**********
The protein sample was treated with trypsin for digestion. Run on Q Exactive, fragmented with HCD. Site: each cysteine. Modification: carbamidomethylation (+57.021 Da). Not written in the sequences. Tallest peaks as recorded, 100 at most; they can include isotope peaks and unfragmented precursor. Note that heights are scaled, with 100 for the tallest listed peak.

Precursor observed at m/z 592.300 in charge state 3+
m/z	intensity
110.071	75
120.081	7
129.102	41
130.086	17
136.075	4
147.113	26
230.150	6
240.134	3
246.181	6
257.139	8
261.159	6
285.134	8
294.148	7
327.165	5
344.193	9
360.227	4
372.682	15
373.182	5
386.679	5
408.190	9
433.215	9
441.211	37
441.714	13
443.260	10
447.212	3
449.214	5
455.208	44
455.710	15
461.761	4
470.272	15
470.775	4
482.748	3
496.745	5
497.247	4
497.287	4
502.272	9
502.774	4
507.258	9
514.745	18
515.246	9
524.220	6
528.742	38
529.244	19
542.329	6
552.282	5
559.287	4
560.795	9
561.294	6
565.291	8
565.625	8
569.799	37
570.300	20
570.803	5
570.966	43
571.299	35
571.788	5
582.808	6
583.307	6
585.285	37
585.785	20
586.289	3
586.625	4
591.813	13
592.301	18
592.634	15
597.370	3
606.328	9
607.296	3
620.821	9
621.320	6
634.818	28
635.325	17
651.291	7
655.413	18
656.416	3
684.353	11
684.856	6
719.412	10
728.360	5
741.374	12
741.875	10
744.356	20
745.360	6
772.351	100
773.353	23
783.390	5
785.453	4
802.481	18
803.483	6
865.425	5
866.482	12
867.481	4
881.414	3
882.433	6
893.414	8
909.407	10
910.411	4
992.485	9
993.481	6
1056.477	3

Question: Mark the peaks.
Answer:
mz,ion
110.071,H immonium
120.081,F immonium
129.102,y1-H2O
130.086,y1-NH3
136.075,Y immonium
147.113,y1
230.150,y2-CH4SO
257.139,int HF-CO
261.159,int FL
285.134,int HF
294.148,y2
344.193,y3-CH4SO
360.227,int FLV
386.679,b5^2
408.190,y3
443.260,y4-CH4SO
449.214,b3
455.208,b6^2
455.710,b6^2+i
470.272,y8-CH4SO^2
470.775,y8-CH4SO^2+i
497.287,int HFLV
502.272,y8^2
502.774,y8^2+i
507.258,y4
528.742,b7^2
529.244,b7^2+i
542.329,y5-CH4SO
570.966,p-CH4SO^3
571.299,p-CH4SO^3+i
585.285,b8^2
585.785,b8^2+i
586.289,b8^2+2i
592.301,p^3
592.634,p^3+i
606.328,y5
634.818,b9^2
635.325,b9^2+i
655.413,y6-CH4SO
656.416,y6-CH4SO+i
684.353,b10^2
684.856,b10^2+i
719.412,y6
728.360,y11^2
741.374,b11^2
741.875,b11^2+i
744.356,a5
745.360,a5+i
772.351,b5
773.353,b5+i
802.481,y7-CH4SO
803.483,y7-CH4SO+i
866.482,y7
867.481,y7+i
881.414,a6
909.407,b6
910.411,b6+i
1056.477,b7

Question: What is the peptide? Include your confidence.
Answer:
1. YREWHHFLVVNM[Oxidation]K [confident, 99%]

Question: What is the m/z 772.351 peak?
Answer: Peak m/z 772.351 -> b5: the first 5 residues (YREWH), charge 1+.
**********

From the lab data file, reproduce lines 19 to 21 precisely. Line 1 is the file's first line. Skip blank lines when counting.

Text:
360.227	4
372.682	15
373.182	5